Since we aren't on every social media site, let us come to you. Enter your email below and we'll send you our monthly handwritten newsletter. It will be written during the hours of moonrise, and include featured posts, wild tangents, and rowdy stick figures. 

Keep the beautiful pen busy.

Brooklyn, NY

Handwritten is a place and space for pen and paper. We showcase things in handwriting, but also on handwriting. And so, you'll see dated letters and distant postcards alongside recent studies and typed stories. 

About You

We welcome things in handwriting, but also things on handwriting: old letters, dated postcards, invented alphabets, napkin sonnets, journaling journeys, marginalia, or secret ingredients to family recipes. So long as it has to do with art or act of writing by hand, it belongs here. We have few guidelines, as we don't want to get in between you and your thoughts, but we are happy to help at any stage, from idea generation to editing. Be it a single image or something longer, we'd love to see where your hand has taken you, metaphysically or otherwise. The main logistical question: is what you're submitting in handwriting (an image) or is it on handwriting (typed)? 

A submission can also be a 2,000-word story about your handwriting routine or a micro-essay about how your characters in your novel demand that you build them paper homes. Whatever the subject and length may be, send us your typed words in a Word document. Get wild and wide, but if you want a bit of direction, we find that 400-600 words is a great pace.  And do send us some accompanying images. The main difference between these two columns is that the emphasis here is on the story.

A submission can be as simple as a single shot of something handwritten: letter, poem, notebook, signature, grocery list, graffiti, or tattoo. For most pictures, the iPhone camera can suffice. We encourage people to send us 3 - 5 images per submission. Also, when you send your submission, include your name, a potential title for the piece, and any accompanying text, if you'd like to include some context. If we're playing show and tell, "In Handwriting" is show, and "On Handwriting" is tell. Sorta.


Want some ideas? While you can submit anything to us at anytime, you can also submit some things to us at some times. This winter, we're looking to hear and see how handwriting is surfacing in the below ways:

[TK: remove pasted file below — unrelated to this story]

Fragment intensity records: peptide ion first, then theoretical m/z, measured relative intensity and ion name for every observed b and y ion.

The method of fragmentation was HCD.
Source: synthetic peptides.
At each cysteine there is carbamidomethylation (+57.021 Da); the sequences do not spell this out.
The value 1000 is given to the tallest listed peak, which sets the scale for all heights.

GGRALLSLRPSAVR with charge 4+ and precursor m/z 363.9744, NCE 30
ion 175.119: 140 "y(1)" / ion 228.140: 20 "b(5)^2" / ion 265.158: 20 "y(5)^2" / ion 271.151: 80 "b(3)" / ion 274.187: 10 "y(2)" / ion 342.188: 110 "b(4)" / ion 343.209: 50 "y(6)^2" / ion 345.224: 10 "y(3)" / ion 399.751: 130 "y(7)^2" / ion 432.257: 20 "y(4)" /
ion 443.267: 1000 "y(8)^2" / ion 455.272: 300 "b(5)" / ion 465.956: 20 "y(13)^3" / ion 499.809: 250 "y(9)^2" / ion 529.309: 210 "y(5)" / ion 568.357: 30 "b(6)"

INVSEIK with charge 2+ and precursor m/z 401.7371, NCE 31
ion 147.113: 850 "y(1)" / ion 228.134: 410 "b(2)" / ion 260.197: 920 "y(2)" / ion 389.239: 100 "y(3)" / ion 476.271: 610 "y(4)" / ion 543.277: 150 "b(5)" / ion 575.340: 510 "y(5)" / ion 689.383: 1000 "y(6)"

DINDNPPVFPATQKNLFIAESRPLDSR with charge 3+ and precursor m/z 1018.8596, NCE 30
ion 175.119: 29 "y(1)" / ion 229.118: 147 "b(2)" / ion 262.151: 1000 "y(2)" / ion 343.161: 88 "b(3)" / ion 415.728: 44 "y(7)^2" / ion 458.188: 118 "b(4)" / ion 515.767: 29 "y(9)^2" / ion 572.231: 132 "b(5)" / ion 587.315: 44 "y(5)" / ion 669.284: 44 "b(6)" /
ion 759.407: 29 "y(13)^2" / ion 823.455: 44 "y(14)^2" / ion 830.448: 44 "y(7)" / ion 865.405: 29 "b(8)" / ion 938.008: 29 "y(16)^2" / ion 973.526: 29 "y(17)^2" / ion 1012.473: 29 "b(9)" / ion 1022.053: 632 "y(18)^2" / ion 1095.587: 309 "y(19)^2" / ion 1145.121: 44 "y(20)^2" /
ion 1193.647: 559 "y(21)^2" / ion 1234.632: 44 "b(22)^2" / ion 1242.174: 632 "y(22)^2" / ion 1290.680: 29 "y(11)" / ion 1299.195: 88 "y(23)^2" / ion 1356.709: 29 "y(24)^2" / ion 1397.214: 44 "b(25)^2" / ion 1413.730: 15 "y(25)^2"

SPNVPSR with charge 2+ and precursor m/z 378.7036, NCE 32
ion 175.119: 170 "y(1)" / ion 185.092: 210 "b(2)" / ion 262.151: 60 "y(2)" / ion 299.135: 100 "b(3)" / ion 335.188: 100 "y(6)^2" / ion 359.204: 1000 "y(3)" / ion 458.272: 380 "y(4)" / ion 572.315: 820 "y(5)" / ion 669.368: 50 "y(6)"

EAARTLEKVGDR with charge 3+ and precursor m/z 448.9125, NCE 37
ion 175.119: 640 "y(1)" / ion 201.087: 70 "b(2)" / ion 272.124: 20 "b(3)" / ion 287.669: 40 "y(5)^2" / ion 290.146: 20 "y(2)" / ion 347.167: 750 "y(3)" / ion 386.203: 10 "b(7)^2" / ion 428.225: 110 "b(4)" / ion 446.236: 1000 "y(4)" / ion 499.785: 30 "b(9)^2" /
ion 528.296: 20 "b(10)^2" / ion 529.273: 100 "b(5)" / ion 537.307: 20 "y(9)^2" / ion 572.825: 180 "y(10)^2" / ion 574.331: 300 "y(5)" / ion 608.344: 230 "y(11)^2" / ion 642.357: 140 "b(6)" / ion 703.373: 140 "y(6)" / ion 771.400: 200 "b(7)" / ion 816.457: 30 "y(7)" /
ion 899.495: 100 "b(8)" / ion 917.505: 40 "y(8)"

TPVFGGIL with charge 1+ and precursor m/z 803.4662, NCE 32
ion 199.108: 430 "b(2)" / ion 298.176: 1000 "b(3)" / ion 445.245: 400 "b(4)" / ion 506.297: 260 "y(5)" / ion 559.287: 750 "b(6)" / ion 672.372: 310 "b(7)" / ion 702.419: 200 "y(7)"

Politics & Protests 

The election left a chaotic dent in the world. No matter how or if you voted, the impact is everywhere  online, in the streets, on walls. We've seen it surface in handwriting in various ways: from kids writing letters to Donald Trump about kindness to the Post-It Note Wall in Union Square Subway Station. Handwriting has a political past, and can be, as we're seeing, a form of protest. But it also plays an important role in how we process difficult moments. In stories, drawings, images, or drafts, send us your observations, experiences, and understandings post-election. 

Routines & Rituals 

It's winter outside. No better time to cozy up next to the log fire, or broken radiator, in your favorite onesie and write (while having a glass of whiskey). Last year, we published a touching tradition, I Saw In My Mind a Sparkling Vision of Them, in which a mother hand-wrote messages on each present to her children. We take gift-giving as serious as we do ironing (and ironing is a weekly ritual), so this story gave us hope. No matter how light or dark, tell us: how do you experience the handwritten holidays? 

Places & Spaces

When we need a little bit of social silence, we go to our favorite tavern: the one below street level, all wood, with the Chuckanut Pilsner. We order two beers, write a single letter to a positive force, and depending on how many sips that took, we might have time for a little doodling in our sketchbook. There is a word in Japanese for these kinds of private places in public: anaba, or, little known good place. Atmosphere is everything, so tell us about the spots, spaces, and places you go when you need to a little more room to write in. 

Resolutions & Reflections

The New Year can be a tricky period of time. A tug-of-war perhaps. Which makes us think, there should be more tug-of-peaces. Anyway, we recently discovered a calming quote: "To look backward for a while," wrote Margaret Barber, "is to refresh the eye, to restore it, and to render it the more fit for its prime function of looking forward." We know everyone does the New Year a little differently, from writing resolutions to contemplative practices, or from eating herring to choosing a single word to set the mood for the upcoming year. Tell us how you experience this change in time.

Get lost and be in touch.


We don't have a postal address yet. We know, this should have come first.